Doctor and White Bear, Newfoundland—Two South Coast Fjords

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A sense of déjà vu hangs over Morgan’s Cloud as we once again steam out of a harbour, right into thick fog and swell. John’s daughter and son-in-law, who have reverted to drug mode, are stretched out on the cockpit seats, this time draped with the camouflage-decorated tarp from our hiking emergency kit to protect them from the constant fog-fueled condensation dripping off the boom above them.

The next leg of our trip is 35 miles long and they sleep through most of it. Both of them manage to hang onto their meals—proof of the efficacy of the drugs—though they don’t contribute much to the conversation. And, as there’s not a lot to see inside our fogbank, they aren’t missing much. The ever-present swell changes its effect on the boat as we alter course, finally coming from aft as we enter the short fjord that houses Doctor Harbour at its head. The young people wake up and together we look at the waves breaking against the cliffs at the narrow entrance to the anchorage and keep our assorted fingers crossed that they’ll wear themselves out there and not drive swell into the cove.

And, thankfully, that’s just what does happen and we are soon anchored in a beautiful tree-surrounded bowl, with birds chirping away all around us. The fog comes and goes but it releases us at sunset, so we spend a few minutes in the cockpit enjoying our surroundings.

By morning, the gray blanket is back in its place as we steam around the corner to White Bear Bay. This eight-mile long, cliff-lined, waterfall-streamered fjord is renowned for its scenery. For sailors it’s also known for the sheltered anchorage behind a hook almost to where the fjord segues into a river (or does the river segue into the fjord?). Anyway, we nip around the spit and drop the hook in a small pool, within the large shallow estuary, that is just deep enough to carry our 2 m (6.5’) draft. Strangely, the fjord shallows up in the middle, with a small deeper channel along the shore just where we are anchored. We’ve come as far up White Bear Bay as it is possible to go in a keel boat. Again we spend the evening popping into the cockpit when the fog retreats and diving below again when it reappears.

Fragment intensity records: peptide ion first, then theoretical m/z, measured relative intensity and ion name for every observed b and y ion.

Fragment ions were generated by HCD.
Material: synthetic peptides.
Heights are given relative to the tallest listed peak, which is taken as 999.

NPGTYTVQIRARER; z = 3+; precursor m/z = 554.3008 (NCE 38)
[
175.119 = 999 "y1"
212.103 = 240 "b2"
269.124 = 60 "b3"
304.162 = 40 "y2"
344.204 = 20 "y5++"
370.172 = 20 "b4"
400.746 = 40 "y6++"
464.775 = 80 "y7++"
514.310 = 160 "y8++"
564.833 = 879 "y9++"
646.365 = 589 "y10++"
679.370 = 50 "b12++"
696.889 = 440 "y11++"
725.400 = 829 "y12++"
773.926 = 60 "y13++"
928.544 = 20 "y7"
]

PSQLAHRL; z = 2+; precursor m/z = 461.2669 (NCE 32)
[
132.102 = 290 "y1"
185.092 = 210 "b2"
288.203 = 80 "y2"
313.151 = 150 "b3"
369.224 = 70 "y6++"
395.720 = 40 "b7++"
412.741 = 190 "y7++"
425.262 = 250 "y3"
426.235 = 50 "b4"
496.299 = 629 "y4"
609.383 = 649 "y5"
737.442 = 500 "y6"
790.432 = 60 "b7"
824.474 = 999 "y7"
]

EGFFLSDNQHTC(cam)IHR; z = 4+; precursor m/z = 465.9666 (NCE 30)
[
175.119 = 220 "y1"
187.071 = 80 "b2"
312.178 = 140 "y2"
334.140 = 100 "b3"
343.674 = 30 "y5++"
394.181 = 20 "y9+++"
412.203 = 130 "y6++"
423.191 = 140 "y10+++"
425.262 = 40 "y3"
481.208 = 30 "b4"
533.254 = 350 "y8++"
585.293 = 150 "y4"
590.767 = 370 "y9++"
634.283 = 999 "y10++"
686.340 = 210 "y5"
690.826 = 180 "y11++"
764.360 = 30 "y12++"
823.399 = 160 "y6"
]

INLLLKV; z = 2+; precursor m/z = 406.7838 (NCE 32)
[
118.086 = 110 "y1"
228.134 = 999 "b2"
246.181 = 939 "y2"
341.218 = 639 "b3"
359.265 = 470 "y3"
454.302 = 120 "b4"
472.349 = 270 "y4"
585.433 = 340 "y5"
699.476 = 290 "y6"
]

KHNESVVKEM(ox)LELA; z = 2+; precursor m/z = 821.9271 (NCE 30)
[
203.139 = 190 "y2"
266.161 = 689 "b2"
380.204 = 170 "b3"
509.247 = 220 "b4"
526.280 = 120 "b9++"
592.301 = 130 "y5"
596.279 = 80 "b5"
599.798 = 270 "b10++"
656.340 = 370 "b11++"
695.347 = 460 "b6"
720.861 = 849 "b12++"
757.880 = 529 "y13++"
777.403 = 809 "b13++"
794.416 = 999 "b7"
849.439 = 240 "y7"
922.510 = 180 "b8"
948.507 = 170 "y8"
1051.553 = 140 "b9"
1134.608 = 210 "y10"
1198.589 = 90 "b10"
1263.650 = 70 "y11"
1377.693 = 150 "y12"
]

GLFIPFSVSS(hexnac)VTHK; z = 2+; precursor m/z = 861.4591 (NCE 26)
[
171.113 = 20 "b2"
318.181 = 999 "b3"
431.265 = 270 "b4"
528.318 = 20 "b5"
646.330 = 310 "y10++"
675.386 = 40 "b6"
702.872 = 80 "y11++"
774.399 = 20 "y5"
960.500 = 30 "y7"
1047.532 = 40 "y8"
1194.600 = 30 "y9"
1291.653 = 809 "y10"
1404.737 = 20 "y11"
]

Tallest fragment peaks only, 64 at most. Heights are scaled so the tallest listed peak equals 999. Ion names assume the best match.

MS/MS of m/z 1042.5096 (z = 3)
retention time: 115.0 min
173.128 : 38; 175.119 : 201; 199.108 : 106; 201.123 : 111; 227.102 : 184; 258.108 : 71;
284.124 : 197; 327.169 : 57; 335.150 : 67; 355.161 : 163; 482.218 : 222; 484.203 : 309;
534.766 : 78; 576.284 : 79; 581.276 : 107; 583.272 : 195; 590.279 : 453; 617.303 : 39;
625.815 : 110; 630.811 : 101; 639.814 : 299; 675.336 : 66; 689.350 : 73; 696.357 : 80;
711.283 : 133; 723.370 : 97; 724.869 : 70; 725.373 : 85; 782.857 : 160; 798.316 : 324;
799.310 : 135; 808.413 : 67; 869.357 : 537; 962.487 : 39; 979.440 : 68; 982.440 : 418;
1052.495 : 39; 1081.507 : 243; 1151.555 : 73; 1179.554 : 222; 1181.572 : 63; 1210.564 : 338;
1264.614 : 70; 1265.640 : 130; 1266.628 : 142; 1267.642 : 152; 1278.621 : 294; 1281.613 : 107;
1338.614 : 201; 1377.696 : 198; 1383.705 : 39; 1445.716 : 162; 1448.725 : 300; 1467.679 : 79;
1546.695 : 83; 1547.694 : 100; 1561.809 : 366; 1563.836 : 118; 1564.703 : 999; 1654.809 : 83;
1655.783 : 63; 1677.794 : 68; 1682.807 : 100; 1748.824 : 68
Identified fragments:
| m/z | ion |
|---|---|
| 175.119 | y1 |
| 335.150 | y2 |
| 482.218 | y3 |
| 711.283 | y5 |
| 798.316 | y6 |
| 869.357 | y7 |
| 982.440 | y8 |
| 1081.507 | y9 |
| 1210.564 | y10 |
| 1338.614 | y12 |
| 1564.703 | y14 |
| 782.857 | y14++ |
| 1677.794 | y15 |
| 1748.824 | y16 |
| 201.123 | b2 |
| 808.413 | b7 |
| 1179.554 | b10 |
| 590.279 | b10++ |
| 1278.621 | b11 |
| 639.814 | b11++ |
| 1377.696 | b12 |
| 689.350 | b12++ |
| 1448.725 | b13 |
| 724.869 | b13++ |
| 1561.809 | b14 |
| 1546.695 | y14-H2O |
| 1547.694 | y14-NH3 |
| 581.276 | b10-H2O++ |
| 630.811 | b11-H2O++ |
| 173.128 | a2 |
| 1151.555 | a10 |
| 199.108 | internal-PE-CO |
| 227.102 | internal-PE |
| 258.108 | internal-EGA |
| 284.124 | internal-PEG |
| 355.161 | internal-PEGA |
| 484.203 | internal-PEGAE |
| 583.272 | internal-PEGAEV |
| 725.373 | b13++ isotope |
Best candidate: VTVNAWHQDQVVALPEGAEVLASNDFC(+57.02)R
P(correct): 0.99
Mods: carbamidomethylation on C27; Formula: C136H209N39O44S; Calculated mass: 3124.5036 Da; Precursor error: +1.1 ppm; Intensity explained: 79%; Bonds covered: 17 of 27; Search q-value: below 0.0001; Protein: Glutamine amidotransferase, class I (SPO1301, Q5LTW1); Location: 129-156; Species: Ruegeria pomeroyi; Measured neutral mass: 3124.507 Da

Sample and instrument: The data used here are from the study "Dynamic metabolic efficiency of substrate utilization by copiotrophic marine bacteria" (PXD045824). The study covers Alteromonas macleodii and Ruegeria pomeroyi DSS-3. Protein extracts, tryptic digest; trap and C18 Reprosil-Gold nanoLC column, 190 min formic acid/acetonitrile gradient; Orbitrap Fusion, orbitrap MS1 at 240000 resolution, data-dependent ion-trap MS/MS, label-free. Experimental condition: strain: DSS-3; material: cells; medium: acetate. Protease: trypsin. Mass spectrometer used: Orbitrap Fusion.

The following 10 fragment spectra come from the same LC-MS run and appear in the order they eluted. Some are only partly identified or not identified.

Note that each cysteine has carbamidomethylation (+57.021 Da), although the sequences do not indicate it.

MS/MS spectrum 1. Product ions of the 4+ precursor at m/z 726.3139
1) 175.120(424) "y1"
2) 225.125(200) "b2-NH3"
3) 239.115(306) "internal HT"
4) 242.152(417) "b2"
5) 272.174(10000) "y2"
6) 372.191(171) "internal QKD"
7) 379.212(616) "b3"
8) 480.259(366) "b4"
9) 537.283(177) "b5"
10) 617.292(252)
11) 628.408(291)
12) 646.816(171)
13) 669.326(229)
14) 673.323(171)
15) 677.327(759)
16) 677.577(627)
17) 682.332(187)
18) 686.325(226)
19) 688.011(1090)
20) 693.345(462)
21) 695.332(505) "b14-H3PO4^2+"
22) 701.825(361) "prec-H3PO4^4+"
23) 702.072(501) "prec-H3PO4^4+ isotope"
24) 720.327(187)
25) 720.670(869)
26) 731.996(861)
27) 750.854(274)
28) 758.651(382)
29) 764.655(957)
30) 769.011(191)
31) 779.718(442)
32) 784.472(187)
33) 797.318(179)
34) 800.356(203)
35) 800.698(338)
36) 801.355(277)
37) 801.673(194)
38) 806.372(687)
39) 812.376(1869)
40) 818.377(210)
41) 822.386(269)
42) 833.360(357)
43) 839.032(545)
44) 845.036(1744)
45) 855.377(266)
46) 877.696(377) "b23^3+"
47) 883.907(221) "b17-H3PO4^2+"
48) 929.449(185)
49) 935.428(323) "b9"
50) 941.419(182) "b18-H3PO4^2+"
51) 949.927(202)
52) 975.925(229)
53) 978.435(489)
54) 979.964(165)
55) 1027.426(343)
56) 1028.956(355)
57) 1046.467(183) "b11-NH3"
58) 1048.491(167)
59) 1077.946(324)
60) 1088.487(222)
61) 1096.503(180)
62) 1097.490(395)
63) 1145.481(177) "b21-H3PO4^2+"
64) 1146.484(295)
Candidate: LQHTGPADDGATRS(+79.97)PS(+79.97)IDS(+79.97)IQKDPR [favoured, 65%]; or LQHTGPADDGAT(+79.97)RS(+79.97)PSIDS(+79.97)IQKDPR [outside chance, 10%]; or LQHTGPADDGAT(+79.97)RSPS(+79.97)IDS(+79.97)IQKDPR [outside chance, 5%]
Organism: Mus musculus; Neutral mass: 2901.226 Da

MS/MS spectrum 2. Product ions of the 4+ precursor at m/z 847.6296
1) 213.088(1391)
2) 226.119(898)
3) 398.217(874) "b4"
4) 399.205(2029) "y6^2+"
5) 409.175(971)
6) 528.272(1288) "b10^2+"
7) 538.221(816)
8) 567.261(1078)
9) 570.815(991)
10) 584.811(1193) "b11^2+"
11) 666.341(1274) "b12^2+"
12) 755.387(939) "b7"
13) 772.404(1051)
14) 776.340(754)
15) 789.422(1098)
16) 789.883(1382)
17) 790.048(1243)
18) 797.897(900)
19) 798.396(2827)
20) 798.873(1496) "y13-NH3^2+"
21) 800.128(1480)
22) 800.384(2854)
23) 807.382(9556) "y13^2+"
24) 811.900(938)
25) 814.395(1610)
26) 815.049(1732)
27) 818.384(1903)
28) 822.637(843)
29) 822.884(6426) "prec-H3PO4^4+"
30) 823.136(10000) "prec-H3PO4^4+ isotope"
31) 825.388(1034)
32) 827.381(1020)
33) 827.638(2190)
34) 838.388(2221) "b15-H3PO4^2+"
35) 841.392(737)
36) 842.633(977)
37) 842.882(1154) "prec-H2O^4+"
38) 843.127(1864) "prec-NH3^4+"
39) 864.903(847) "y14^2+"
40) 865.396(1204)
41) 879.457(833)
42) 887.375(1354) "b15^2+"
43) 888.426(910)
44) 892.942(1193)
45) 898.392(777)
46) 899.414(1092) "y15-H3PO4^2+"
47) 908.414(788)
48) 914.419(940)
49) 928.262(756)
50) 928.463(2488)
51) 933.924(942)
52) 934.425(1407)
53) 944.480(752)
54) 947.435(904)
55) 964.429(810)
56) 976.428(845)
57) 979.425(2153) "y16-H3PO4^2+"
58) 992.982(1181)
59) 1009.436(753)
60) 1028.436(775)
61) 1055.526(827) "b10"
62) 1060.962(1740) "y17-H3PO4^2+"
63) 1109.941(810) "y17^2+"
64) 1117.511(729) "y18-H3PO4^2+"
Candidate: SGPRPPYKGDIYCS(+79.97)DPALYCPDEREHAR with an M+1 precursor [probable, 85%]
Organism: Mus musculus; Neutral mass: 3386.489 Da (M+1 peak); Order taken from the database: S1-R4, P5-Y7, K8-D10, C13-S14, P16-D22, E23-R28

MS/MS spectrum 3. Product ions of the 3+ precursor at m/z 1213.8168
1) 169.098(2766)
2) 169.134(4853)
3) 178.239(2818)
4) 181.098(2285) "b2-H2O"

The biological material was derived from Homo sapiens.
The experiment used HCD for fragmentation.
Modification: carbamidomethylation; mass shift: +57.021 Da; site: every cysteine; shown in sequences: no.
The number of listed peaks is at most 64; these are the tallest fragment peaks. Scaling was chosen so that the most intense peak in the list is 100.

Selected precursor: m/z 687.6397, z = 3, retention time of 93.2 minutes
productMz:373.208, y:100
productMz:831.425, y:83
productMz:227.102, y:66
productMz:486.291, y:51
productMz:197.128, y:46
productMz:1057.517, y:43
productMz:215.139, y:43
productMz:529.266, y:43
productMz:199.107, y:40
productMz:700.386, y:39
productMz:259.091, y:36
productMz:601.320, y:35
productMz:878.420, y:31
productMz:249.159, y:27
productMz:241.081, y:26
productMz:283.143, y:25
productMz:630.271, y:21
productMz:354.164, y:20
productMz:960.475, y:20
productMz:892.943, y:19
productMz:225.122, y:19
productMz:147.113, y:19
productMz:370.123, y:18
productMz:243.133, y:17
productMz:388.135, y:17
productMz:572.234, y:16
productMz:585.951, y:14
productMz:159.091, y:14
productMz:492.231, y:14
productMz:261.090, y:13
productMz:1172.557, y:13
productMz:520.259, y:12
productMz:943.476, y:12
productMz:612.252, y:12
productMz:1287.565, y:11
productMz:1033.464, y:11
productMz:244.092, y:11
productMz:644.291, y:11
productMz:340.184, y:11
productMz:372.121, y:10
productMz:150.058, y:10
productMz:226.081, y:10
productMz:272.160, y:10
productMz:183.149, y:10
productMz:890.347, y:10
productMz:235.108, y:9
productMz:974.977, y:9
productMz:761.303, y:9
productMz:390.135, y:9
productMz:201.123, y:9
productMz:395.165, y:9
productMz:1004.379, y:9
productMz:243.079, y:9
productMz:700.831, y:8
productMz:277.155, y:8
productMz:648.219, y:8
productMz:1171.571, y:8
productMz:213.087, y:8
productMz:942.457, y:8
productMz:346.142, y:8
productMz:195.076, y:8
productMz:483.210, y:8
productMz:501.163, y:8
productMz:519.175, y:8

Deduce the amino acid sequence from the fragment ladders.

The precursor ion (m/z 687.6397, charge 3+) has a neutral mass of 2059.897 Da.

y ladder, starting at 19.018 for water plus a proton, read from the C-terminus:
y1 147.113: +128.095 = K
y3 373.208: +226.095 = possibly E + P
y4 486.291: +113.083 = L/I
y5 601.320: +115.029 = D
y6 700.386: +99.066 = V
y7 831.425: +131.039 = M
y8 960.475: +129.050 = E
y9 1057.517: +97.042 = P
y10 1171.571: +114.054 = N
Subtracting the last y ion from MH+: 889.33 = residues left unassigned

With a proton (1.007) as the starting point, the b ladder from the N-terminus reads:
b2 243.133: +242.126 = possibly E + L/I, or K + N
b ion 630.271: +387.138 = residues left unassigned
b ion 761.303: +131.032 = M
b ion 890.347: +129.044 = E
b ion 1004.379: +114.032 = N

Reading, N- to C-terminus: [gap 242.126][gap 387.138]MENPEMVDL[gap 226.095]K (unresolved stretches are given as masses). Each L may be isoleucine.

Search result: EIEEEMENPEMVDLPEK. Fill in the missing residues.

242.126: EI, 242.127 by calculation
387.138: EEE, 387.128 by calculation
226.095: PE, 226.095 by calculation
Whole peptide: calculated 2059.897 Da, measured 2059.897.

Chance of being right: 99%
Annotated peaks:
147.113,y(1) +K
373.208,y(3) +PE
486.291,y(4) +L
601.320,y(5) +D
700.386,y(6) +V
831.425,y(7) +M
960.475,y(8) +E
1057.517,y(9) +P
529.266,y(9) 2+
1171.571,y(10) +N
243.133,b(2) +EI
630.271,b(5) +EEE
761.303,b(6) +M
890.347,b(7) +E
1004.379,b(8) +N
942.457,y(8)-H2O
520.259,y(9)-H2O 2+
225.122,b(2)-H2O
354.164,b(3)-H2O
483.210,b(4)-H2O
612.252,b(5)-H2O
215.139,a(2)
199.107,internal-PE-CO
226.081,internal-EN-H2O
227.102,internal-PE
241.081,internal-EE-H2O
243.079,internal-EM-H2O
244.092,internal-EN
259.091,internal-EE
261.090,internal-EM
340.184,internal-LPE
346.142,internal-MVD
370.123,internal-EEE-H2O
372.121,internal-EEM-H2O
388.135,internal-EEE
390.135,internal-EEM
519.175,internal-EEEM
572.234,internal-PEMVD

The next day we steam out of the fjord under an overcast sky but with no fog in sight. Through the fjord entrance we can see the open sea and the island community of Ramea, our next destination, 10-nm ahead, bathed in sunshine. Finally!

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Phyllis has sailed over 40,000 offshore miles with John on their McCurdy & Rhodes 56, Morgan's Cloud, most of it in the high latitudes, and has crossed the Atlantic three times. As a woman who came to sailing as an adult, she brings a fresh perspective to cruising, which has helped her communicate what they do in an approachable way, first in yachting magazines and, for the last 18 years, as co-editor/publisher of AAC.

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I’ve so enjoyed this series of posts. We hope to start our cruising from Chicago, go through the Great Lakes and out the St. Lawrence and down the coast past Nova Scotia. It’s been a real treat to read of your travels there.


S/V Kintala

richard s.

just reviewing your list of the main concerns on board such as keel down and mast up…shouldn’t we add knowing at least our approximate whereabouts ?

richard s. (m/v cavu’s skipper, formerly s/v sidra’s skipper)

John Harries

Hi Richard,

Sure, that would make sense.